To rest for the pleasure of resting is not holy, but to do so for the purpose of being able to give tomorrow, is. Holiness is thus proportional to one’s commitment to giving. Thus, one can take in a way that expresses love for Hashem, fulfilling “bekhol levavekha“.
IV – Spiritual and Animal
Rav Hirsch speaks of man’s animal side and man’s higher calling to ennoble himself. The Vilna Gaon defines nara”n similarly — the nefesh being the life-force we have in common with animals, the neshamah is our connection to heaven, and between them the ru’ach is the will which has the freedom to decide between them. (See also the Nara”n section of this blog.) In a totally different model, the Tanya makes a distinction between the nefesh E-lokis vs nefesh habeheimis, the Divine Soul vs the Animal Soul. (Each of which has their own nara”n. Nara”n is a concept dating back to the seifer haYetzirah, but by the time it reaches the acharonim many different opinions exist as to the parameters of each concept and their roles in the psyche.)
This is also very central to Victor Frankel’s pyschological model. As his book’s title presumes, man has a quest for Meaning no less innate than his quest for physical pleasures. That meaning could be defined religiously, or it could be like his description of his own drive to make it through the camp in Terezin just to see his wife again. But it’s a drive to live for more than just myself.
This dichotomy also maps directly to our concepts of yeitzer hara and yeitzer hatov as drives that, when used as goals, produce good or evil. Our physicality isn’t inherently evil, but to live for the sake of one’s physicality is. Similarly, spirituality can be abused, but a life of constantly striving to be elevated is a good one.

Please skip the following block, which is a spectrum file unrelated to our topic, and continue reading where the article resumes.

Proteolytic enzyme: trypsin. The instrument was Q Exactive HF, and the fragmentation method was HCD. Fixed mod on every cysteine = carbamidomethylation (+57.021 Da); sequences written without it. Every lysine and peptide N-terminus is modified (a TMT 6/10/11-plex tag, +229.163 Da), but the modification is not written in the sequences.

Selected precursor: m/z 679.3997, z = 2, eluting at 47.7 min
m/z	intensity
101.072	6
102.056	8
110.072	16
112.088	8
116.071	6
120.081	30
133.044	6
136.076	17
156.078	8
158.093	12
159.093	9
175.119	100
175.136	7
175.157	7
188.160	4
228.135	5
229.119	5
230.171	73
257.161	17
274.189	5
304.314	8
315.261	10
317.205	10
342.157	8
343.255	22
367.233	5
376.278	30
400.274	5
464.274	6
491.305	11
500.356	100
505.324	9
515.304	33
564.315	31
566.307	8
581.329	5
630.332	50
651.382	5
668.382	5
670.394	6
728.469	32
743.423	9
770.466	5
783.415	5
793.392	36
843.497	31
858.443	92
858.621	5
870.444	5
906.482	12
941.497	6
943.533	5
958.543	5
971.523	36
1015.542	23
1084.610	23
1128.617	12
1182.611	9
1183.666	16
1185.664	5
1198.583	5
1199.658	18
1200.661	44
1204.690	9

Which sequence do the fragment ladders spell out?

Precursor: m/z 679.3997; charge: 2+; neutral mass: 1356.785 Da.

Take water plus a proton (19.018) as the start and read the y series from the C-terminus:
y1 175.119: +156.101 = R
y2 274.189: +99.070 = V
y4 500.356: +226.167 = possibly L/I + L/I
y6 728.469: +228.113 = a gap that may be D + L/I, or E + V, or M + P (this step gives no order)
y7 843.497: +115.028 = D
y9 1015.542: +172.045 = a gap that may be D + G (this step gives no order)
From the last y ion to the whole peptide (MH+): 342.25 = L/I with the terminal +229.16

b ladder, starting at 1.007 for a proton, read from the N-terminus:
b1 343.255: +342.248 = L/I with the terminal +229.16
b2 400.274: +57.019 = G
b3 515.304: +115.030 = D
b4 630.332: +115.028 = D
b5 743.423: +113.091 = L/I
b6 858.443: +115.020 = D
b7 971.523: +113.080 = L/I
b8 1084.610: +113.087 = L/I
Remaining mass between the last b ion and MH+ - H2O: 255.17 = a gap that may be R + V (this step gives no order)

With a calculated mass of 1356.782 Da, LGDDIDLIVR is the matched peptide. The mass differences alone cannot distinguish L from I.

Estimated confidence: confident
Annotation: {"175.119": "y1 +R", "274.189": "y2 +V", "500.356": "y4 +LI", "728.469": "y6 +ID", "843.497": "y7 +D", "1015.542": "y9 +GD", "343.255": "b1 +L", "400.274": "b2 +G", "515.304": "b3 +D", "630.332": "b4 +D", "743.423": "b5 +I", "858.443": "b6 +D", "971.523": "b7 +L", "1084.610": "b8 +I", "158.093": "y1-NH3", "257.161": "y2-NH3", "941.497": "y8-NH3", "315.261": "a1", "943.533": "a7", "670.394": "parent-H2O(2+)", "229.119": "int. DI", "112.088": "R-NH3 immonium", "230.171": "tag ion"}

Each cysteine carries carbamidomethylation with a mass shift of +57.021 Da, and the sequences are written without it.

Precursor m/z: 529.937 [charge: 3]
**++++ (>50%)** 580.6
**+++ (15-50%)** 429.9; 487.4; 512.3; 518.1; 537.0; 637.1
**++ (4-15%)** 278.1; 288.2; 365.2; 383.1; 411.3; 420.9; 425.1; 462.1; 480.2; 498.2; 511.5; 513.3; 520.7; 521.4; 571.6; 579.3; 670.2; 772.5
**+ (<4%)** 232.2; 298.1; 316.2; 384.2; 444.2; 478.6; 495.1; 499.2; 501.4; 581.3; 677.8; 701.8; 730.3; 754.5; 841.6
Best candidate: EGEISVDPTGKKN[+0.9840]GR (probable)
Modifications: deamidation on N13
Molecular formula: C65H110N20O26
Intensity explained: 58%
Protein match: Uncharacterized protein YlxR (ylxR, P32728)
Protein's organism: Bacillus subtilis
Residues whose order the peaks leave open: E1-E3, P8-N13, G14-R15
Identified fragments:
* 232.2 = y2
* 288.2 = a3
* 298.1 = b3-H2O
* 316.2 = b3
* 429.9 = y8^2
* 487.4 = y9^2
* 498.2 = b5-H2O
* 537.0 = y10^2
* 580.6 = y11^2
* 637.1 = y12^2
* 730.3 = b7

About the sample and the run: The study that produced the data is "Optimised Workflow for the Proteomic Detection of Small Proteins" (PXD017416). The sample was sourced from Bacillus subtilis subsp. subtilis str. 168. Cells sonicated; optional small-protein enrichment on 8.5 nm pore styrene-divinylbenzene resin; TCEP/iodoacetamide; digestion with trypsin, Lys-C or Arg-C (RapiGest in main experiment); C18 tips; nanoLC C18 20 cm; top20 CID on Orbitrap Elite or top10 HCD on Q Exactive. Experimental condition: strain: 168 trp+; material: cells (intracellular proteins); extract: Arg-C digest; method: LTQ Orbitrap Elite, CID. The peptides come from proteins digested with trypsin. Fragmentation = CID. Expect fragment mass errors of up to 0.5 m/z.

To love Hashem bekhol levavekha then refers to things like being able to enhance one’s Shabbos through the enjoyment of food, rest, and other physical pleasures.
In Shemoneh Peraqim (ch 3), the Rambam talks about man’s spiritual form (meaning one’s purpose which in turn determines one’s attributes) as the source of G-dliness. It is our form which is “in the Image of G-d”. It is our physical substance which is the source of sin.
And yet the Rambam’s introduction to his commentary on pereq Cheileq (Sanhedrin ch. 10) proves that people are more than simply clever mammals using examples of negative uses of the spiritual. The Rambam notes that people will often forgo physical pleasure for the sake of honor or revenge. So one sees there is something that overrides physical desires, proving the point. However, his examples of overriding motivations are both negative ones. Just as the yeitzer hara can be used for good, the yeitzer hatov can be used for evil.
V – Reason and Desire
Another dichotomy that is often mapped to the battle between the yeitzer hatov and yeitzer hara is the battle between reason and passion. Thinking through one’s actions vs. acting impetuously on a desire. Here the lesson of loving G-d even with one’s yeitzer hara is self evident. What is true love if not passionate?
The Rambam describes this dichotomy as well (Shemoneh Peraqim ch 2, Moreh Nevuchim 3:8). The Rambam follows Aristotle’s notion (N.E 1095a) that the problem with children is that they haven’t learned to think before acting, and therefore act on their passions, not the intellect.
I think the position I explained in my entry of two weeks ago, including Rav Yisrael Salanter’s comments on dimyon vs. muskal (imagination vs thought, where imagination includes the ability to create and recreate scenarios in general) is a variant on this theme. The Igeres haMussar opens with “A person is free in his dimyon and bound by his muskal.” The dimyon isn’t evil; as we saw, it is vehicle of prophecy. However, as a yeitzer, an end, it becomes the subject of Hashem’s warning that we need tzitzis so that “velo sasuru acharei levavkhem ve’akharei eineikhem — we not wander after our hearts and after our eyes. It is when the dimyon is allowed to run free rather than be harnessed that it becomes a yeitzer hara.
Both positions can be seen as being about a desire that a person ought to have been able to decide to overcome, but could not. The first is more straightforward, dealing with the desire directly. The latter looks back a step to dimyon as a key source of desire. And therefore its focus also includes being able to assert a filter between dimyon and desire.
VI – Summary